Sickle cell is a preventable genetic disorder. In the U.S., it almost exclusively affects African-Americans. It is usually diagnosed in the first year of life and rarely curable. Regardless of regular medication and lifestyle adjustments, such as minimal exposure to cold weather, the disease causes excruciating, unrelenting pain for which morphine and other medications must be administered—even in the youngest children. This happens because the body produces abnormal, sickle-shaped blood cells that clog the flow of blood.
What is sickle cell?
Sickle cell is an inherited disease. It is not contagious, and a person who is born with sickle disease cannot “grow out of it.” Although most people think of sickle cell as a disease that strikes African-Americans exclusively, it also affects a small percentage of people of Hispanic, Latin American, Indian, and Mediterranean descent, where it can appear as a related disease called thalassemia. The State Department of Health now tests all newborns in New Jersey for these diseases. To have the disease, both sets of parents must pass down sickle cell genes. There is a 25% chance if both parents carry the Sickle Cell Trait that it will be passed on to the child. People who have SCT inherit one sickle cell gene from one parent and one normal gene from the other parent. People with SCT usually do not have any signs of the disease and live a normal life, but they can pass the trait on to their children;
In patients with sickle cell disease, blood cells mutate from the normal, round shape into cells shaped like sickles or crescent moons, in a process know as "sickling." These sickled cells become stuck in blood vessels. The result is blocked blood flow and severe pain, as well as damage to organs, muscles, and bones.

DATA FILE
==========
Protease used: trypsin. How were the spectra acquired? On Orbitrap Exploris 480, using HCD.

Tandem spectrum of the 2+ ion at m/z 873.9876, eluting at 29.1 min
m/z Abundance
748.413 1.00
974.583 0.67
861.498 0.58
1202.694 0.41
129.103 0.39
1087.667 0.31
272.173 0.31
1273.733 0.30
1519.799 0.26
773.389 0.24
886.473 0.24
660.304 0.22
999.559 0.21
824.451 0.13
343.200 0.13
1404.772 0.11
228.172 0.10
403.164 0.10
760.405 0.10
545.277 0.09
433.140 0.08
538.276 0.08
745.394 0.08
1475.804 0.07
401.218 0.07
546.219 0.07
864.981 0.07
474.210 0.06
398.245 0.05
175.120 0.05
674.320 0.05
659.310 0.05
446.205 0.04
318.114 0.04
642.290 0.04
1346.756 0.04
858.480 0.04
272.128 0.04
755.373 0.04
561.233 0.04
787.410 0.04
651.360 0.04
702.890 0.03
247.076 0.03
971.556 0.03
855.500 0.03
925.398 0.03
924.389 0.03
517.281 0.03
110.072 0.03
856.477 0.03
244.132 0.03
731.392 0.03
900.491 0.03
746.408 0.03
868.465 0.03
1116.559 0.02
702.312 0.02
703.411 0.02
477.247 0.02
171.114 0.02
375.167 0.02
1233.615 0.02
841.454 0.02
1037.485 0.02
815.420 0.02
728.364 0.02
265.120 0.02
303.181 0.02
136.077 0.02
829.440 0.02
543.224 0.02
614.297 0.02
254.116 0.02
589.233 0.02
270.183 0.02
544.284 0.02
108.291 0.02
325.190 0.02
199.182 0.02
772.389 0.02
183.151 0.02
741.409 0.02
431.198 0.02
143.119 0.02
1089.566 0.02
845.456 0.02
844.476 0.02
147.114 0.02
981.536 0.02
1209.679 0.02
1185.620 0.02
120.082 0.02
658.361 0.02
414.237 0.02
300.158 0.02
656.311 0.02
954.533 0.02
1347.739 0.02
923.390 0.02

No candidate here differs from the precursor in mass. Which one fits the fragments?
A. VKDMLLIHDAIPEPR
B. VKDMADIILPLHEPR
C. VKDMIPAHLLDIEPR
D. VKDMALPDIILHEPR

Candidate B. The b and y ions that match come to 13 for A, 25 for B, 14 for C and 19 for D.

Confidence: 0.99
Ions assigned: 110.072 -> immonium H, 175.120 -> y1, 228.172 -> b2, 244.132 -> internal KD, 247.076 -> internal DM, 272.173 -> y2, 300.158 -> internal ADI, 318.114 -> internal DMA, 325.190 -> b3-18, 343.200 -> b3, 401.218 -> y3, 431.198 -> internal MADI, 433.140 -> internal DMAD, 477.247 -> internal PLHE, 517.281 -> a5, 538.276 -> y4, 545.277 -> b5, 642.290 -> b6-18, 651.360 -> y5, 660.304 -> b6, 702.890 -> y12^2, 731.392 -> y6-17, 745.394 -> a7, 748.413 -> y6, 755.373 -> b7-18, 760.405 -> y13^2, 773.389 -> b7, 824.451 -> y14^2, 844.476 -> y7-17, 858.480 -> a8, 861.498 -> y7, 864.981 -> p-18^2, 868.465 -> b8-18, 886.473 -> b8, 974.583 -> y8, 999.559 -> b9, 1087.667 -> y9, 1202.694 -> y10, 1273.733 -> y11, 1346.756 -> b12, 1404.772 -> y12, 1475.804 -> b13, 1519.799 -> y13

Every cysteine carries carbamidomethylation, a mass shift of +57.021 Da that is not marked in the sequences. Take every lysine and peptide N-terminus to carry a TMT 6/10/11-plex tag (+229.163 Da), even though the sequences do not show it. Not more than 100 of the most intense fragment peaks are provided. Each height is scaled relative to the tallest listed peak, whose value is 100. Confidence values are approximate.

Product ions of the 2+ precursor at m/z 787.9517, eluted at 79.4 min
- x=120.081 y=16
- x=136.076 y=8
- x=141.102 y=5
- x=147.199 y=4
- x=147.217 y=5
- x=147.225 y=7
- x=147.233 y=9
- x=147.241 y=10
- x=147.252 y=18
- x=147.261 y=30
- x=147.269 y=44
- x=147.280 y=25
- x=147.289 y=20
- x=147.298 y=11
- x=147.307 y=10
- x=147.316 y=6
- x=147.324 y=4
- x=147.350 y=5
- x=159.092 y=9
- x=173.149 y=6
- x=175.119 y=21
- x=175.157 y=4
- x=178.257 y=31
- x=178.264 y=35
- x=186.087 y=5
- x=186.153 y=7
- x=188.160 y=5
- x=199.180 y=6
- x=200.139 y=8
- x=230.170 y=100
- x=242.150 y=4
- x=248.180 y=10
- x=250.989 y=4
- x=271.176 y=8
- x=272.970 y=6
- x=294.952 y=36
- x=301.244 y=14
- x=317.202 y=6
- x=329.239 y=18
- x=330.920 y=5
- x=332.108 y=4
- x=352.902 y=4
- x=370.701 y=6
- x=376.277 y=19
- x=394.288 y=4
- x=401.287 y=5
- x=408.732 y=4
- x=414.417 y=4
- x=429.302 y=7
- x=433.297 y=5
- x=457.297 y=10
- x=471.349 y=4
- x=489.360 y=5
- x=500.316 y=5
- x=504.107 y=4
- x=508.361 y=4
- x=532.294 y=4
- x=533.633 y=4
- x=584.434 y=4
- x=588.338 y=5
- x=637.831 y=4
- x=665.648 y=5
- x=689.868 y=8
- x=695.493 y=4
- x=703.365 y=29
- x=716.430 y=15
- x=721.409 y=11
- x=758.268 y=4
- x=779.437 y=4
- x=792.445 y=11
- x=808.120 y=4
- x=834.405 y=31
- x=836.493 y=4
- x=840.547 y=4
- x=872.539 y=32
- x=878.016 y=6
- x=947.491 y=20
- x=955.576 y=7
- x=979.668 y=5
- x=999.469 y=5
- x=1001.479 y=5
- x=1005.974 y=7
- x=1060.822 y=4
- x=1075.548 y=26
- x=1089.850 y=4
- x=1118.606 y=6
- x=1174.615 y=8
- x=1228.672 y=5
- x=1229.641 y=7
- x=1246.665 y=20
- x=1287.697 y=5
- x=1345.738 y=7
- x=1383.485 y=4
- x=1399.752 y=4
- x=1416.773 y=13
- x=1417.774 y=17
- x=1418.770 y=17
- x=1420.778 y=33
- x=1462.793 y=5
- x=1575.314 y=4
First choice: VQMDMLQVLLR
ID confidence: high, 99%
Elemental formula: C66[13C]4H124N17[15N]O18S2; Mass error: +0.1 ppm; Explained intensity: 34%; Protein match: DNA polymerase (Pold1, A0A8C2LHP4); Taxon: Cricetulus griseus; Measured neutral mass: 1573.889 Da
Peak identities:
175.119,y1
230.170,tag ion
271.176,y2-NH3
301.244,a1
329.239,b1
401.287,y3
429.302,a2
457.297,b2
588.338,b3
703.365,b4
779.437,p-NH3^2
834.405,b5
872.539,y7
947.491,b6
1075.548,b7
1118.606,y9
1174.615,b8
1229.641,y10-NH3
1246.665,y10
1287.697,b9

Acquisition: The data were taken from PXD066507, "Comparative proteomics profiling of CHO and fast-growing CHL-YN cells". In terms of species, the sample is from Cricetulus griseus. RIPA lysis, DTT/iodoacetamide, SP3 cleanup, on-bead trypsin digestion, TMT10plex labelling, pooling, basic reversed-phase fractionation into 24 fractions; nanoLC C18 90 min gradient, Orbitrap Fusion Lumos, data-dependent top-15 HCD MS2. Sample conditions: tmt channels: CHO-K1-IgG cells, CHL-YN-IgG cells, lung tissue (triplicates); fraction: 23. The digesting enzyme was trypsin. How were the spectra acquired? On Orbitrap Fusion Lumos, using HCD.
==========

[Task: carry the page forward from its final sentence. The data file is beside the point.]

What happens to children with sickle cell?
Sickle Cell Disease is the most common genetic disorder in the United States; and, an estimated 100,000 people live with Sickle Cell Disease in the United States. Most children with SCD feel and look fine most of the time. When they do have medical problems, they can become sick very quickly and with little warning. Early recognition and treatment are extremely important because babies with sickle disease are at risk of developing life-threatening infections and other health crises.
The complications of sickle cell disease—both the painful and the life-threatening—cannot reliably be fully prevented. Even children who “follow all of the rules” about dressing warmly, drinking plenty of fluids, and not over-exerting themselves may still suddenly develop excruciating pain crises, acute chest syndrome, or strokes. Most of the medical care involves treating or—preferably—preventing flare-ups. This means that one of the most important aspects of caring for these children is educating families about the illness and how to prevent crises. Sickle cell requires continuous medical monitoring and treatment beginning at infancy in order to reduce the risk of stroke, organ damage, complications from childhood illnesses and even death. Many sickle cell children need transfusions to prevent stroke and reduce pain, but will only find matches from donors with the same ethnic background. (Even minor strokes in children can lead to learning disabilities.)
SICKLE CELL FACTS IN BRIEF
Sickle cell disease is transmitted only when both parents carry the sickle cell trait that can only be determined through testing.
Sickle cell is most common in people of African descent but can strike other ethnic groups.
Every child born to two parents who carry the sickle cell blood trait has a 25% chance of inheriting the disease.
More than 70,000 people have sickle cell disease in the US.
1 in 400-500 African Americans has sickle cell disease
1 in 12 African Americans has sickle cell trait
1 in 1,000 to 1,400 Hispanic Americans has sickle cell disease
STATISTICAL DATA courtesy of Centers for Disease Control and Prevention (CDC), the Sickle Cell Disease Association of America (SCDAA) and the NY Times